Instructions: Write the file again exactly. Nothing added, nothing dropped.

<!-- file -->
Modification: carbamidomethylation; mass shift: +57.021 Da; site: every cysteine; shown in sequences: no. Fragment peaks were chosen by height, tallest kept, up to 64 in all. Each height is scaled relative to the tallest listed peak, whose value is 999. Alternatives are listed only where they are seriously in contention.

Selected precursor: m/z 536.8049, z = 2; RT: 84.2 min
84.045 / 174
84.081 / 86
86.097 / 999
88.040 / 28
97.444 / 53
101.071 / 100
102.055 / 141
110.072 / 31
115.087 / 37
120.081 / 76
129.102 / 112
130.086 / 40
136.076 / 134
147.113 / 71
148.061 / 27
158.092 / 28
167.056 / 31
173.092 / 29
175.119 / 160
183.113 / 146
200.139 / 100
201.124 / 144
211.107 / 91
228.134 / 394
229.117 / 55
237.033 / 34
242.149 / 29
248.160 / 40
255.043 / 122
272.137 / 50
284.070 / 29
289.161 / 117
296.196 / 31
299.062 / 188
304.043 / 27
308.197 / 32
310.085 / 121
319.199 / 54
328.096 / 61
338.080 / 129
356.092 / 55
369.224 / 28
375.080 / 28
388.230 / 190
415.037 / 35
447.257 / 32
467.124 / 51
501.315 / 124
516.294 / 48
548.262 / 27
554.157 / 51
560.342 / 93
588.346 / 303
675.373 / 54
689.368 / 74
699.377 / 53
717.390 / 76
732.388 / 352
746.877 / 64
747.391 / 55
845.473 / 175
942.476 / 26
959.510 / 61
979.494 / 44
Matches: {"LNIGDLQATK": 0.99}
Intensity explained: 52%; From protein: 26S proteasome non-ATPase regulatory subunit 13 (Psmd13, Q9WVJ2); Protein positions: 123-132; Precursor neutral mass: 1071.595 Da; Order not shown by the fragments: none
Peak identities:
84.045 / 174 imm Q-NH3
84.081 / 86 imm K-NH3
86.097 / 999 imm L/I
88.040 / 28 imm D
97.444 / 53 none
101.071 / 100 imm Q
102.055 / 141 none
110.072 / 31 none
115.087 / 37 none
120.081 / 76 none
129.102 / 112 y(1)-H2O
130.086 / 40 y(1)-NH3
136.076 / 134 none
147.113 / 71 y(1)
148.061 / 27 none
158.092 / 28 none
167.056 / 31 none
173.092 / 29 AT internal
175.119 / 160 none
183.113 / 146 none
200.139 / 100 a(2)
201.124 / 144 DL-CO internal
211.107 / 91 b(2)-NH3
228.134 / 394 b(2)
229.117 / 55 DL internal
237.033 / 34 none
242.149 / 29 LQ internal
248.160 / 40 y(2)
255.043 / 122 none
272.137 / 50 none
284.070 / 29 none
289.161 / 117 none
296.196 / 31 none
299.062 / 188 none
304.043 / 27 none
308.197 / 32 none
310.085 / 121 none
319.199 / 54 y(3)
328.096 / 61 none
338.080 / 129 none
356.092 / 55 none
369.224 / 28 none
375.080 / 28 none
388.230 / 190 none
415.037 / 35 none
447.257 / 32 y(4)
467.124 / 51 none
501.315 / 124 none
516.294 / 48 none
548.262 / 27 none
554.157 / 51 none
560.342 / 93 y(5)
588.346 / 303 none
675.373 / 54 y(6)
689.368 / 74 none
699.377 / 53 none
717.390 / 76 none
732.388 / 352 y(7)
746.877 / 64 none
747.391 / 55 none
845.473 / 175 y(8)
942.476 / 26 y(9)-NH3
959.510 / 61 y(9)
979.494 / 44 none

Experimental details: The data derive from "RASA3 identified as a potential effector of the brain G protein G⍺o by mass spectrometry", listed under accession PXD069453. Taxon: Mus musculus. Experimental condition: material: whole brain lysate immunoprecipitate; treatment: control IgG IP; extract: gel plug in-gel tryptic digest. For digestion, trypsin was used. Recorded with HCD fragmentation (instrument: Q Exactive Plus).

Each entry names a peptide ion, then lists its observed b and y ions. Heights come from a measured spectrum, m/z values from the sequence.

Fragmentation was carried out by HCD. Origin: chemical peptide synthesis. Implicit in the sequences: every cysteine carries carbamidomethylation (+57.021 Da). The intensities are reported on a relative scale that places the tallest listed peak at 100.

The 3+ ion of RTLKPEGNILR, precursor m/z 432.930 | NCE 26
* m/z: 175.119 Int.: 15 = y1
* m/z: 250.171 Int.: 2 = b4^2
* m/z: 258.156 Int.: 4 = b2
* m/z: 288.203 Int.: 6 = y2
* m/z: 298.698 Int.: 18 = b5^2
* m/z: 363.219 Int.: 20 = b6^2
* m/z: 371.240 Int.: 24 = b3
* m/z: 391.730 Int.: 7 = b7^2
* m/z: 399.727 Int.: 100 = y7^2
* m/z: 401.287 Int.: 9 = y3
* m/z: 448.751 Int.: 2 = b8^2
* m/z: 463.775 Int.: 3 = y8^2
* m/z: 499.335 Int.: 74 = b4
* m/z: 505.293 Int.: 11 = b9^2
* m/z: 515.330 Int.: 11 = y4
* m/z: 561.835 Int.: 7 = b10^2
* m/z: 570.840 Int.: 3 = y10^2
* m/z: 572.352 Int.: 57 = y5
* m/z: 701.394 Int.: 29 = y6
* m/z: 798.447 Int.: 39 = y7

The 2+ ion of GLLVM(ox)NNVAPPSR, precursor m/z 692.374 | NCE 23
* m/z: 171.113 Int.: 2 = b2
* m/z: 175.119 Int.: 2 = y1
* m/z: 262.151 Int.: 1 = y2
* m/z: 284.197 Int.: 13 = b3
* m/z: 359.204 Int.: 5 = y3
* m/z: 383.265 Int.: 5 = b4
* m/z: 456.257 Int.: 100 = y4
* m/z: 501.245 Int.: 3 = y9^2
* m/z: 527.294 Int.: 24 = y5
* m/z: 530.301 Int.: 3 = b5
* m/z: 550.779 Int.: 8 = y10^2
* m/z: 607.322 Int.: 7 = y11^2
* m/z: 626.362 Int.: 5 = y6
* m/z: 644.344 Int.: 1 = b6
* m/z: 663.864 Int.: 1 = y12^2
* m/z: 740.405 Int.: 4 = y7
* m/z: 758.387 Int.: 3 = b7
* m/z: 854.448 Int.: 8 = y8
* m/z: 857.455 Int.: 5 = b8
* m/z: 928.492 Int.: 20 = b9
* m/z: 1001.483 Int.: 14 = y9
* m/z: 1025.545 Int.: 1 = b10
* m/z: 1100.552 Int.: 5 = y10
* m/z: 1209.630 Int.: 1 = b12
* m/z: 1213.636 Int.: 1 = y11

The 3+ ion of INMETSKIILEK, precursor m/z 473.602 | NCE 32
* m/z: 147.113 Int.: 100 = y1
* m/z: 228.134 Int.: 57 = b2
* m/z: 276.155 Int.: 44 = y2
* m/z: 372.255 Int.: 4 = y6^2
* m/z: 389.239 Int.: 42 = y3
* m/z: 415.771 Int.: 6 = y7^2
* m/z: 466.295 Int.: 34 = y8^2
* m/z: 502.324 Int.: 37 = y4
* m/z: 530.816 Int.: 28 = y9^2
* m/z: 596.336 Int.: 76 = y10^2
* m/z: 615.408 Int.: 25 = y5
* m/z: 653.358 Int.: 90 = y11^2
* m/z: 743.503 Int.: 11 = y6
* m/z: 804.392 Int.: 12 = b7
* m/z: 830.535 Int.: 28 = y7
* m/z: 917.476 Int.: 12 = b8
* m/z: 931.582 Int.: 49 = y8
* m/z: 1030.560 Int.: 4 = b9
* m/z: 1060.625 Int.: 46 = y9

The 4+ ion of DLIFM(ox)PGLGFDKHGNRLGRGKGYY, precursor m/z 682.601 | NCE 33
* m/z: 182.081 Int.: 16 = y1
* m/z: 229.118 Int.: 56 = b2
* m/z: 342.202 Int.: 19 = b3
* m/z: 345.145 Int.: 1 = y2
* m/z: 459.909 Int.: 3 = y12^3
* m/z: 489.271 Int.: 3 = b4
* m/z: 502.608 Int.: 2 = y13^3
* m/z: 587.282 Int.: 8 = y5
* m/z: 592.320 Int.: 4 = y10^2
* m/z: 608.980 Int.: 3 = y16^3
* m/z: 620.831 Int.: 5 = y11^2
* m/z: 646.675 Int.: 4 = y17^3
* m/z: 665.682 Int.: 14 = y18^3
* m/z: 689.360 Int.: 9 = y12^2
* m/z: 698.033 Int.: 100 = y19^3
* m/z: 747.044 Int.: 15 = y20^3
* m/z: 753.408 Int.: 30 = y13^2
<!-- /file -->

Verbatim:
Modification: carbamidomethylation; mass shift: +57.021 Da; site: every cysteine; shown in sequences: no. Fragment peaks were chosen by height, tallest kept, up to 64 in all. Each height is scaled relative to the tallest listed peak, whose value is 999. Alternatives are listed only where they are seriously in contention.

Selected precursor: m/z 536.8049, z = 2; RT: 84.2 min
84.045 / 174
84.081 / 86
86.097 / 999
88.040 / 28
97.444 / 53
101.071 / 100
102.055 / 141
110.072 / 31
115.087 / 37
120.081 / 76
129.102 / 112
130.086 / 40
136.076 / 134
147.113 / 71
148.061 / 27
158.092 / 28
167.056 / 31
173.092 / 29
175.119 / 160
183.113 / 146
200.139 / 100
201.124 / 144
211.107 / 91
228.134 / 394
229.117 / 55
237.033 / 34
242.149 / 29
248.160 / 40
255.043 / 122
272.137 / 50
284.070 / 29
289.161 / 117
296.196 / 31
299.062 / 188
304.043 / 27
308.197 / 32
310.085 / 121
319.199 / 54
328.096 / 61
338.080 / 129
356.092 / 55
369.224 / 28
375.080 / 28
388.230 / 190
415.037 / 35
447.257 / 32
467.124 / 51
501.315 / 124
516.294 / 48
548.262 / 27
554.157 / 51
560.342 / 93
588.346 / 303
675.373 / 54
689.368 / 74
699.377 / 53
717.390 / 76
732.388 / 352
746.877 / 64
747.391 / 55
845.473 / 175
942.476 / 26
959.510 / 61
979.494 / 44
Matches: {"LNIGDLQATK": 0.99}
Intensity explained: 52%; From protein: 26S proteasome non-ATPase regulatory subunit 13 (Psmd13, Q9WVJ2); Protein positions: 123-132; Precursor neutral mass: 1071.595 Da; Order not shown by the fragments: none
Peak identities:
84.045 / 174 imm Q-NH3
84.081 / 86 imm K-NH3
86.097 / 999 imm L/I
88.040 / 28 imm D
97.444 / 53 none
101.071 / 100 imm Q
102.055 / 141 none
110.072 / 31 none
115.087 / 37 none
120.081 / 76 none
129.102 / 112 y(1)-H2O
130.086 / 40 y(1)-NH3
136.076 / 134 none
147.113 / 71 y(1)
148.061 / 27 none
158.092 / 28 none
167.056 / 31 none
173.092 / 29 AT internal
175.119 / 160 none
183.113 / 146 none
200.139 / 100 a(2)
201.124 / 144 DL-CO internal
211.107 / 91 b(2)-NH3
228.134 / 394 b(2)
229.117 / 55 DL internal
237.033 / 34 none
242.149 / 29 LQ internal
248.160 / 40 y(2)
255.043 / 122 none
272.137 / 50 none
284.070 / 29 none
289.161 / 117 none
296.196 / 31 none
299.062 / 188 none
304.043 / 27 none
308.197 / 32 none
310.085 / 121 none
319.199 / 54 y(3)
328.096 / 61 none
338.080 / 129 none
356.092 / 55 none
369.224 / 28 none
375.080 / 28 none
388.230 / 190 none
415.037 / 35 none
447.257 / 32 y(4)
467.124 / 51 none
501.315 / 124 none
516.294 / 48 none
548.262 / 27 none
554.157 / 51 none
560.342 / 93 y(5)
588.346 / 303 none
675.373 / 54 y(6)
689.368 / 74 none
699.377 / 53 none
717.390 / 76 none
732.388 / 352 y(7)
746.877 / 64 none
747.391 / 55 none
845.473 / 175 y(8)
942.476 / 26 y(9)-NH3
959.510 / 61 y(9)
979.494 / 44 none

Experimental details: The data derive from "RASA3 identified as a potential effector of the brain G protein G⍺o by mass spectrometry", listed under accession PXD069453. Taxon: Mus musculus. Experimental condition: material: whole brain lysate immunoprecipitate; treatment: control IgG IP; extract: gel plug in-gel tryptic digest. For digestion, trypsin was used. Recorded with HCD fragmentation (instrument: Q Exactive Plus).

Each entry names a peptide ion, then lists its observed b and y ions. Heights come from a measured spectrum, m/z values from the sequence.

Fragmentation was carried out by HCD. Origin: chemical peptide synthesis. Implicit in the sequences: every cysteine carries carbamidomethylation (+57.021 Da). The intensities are reported on a relative scale that places the tallest listed peak at 100.

The 3+ ion of RTLKPEGNILR, precursor m/z 432.930 | NCE 26
* m/z: 175.119 Int.: 15 = y1
* m/z: 250.171 Int.: 2 = b4^2
* m/z: 258.156 Int.: 4 = b2
* m/z: 288.203 Int.: 6 = y2
* m/z: 298.698 Int.: 18 = b5^2
* m/z: 363.219 Int.: 20 = b6^2
* m/z: 371.240 Int.: 24 = b3
* m/z: 391.730 Int.: 7 = b7^2
* m/z: 399.727 Int.: 100 = y7^2
* m/z: 401.287 Int.: 9 = y3
* m/z: 448.751 Int.: 2 = b8^2
* m/z: 463.775 Int.: 3 = y8^2
* m/z: 499.335 Int.: 74 = b4
* m/z: 505.293 Int.: 11 = b9^2
* m/z: 515.330 Int.: 11 = y4
* m/z: 561.835 Int.: 7 = b10^2
* m/z: 570.840 Int.: 3 = y10^2
* m/z: 572.352 Int.: 57 = y5
* m/z: 701.394 Int.: 29 = y6
* m/z: 798.447 Int.: 39 = y7

The 2+ ion of GLLVM(ox)NNVAPPSR, precursor m/z 692.374 | NCE 23
* m/z: 171.113 Int.: 2 = b2
* m/z: 175.119 Int.: 2 = y1
* m/z: 262.151 Int.: 1 = y2
* m/z: 284.197 Int.: 13 = b3
* m/z: 359.204 Int.: 5 = y3
* m/z: 383.265 Int.: 5 = b4
* m/z: 456.257 Int.: 100 = y4
* m/z: 501.245 Int.: 3 = y9^2
* m/z: 527.294 Int.: 24 = y5
* m/z: 530.301 Int.: 3 = b5
* m/z: 550.779 Int.: 8 = y10^2
* m/z: 607.322 Int.: 7 = y11^2
* m/z: 626.362 Int.: 5 = y6
* m/z: 644.344 Int.: 1 = b6
* m/z: 663.864 Int.: 1 = y12^2
* m/z: 740.405 Int.: 4 = y7
* m/z: 758.387 Int.: 3 = b7
* m/z: 854.448 Int.: 8 = y8
* m/z: 857.455 Int.: 5 = b8
* m/z: 928.492 Int.: 20 = b9
* m/z: 1001.483 Int.: 14 = y9
* m/z: 1025.545 Int.: 1 = b10
* m/z: 1100.552 Int.: 5 = y10
* m/z: 1209.630 Int.: 1 = b12
* m/z: 1213.636 Int.: 1 = y11

The 3+ ion of INMETSKIILEK, precursor m/z 473.602 | NCE 32
* m/z: 147.113 Int.: 100 = y1
* m/z: 228.134 Int.: 57 = b2
* m/z: 276.155 Int.: 44 = y2
* m/z: 372.255 Int.: 4 = y6^2
* m/z: 389.239 Int.: 42 = y3
* m/z: 415.771 Int.: 6 = y7^2
* m/z: 466.295 Int.: 34 = y8^2
* m/z: 502.324 Int.: 37 = y4
* m/z: 530.816 Int.: 28 = y9^2
* m/z: 596.336 Int.: 76 = y10^2
* m/z: 615.408 Int.: 25 = y5
* m/z: 653.358 Int.: 90 = y11^2
* m/z: 743.503 Int.: 11 = y6
* m/z: 804.392 Int.: 12 = b7
* m/z: 830.535 Int.: 28 = y7
* m/z: 917.476 Int.: 12 = b8
* m/z: 931.582 Int.: 49 = y8
* m/z: 1030.560 Int.: 4 = b9
* m/z: 1060.625 Int.: 46 = y9

The 4+ ion of DLIFM(ox)PGLGFDKHGNRLGRGKGYY, precursor m/z 682.601 | NCE 33
* m/z: 182.081 Int.: 16 = y1
* m/z: 229.118 Int.: 56 = b2
* m/z: 342.202 Int.: 19 = b3
* m/z: 345.145 Int.: 1 = y2
* m/z: 459.909 Int.: 3 = y12^3
* m/z: 489.271 Int.: 3 = b4
* m/z: 502.608 Int.: 2 = y13^3
* m/z: 587.282 Int.: 8 = y5
* m/z: 592.320 Int.: 4 = y10^2
* m/z: 608.980 Int.: 3 = y16^3
* m/z: 620.831 Int.: 5 = y11^2
* m/z: 646.675 Int.: 4 = y17^3
* m/z: 665.682 Int.: 14 = y18^3
* m/z: 689.360 Int.: 9 = y12^2
* m/z: 698.033 Int.: 100 = y19^3
* m/z: 747.044 Int.: 15 = y20^3
* m/z: 753.408 Int.: 30 = y13^2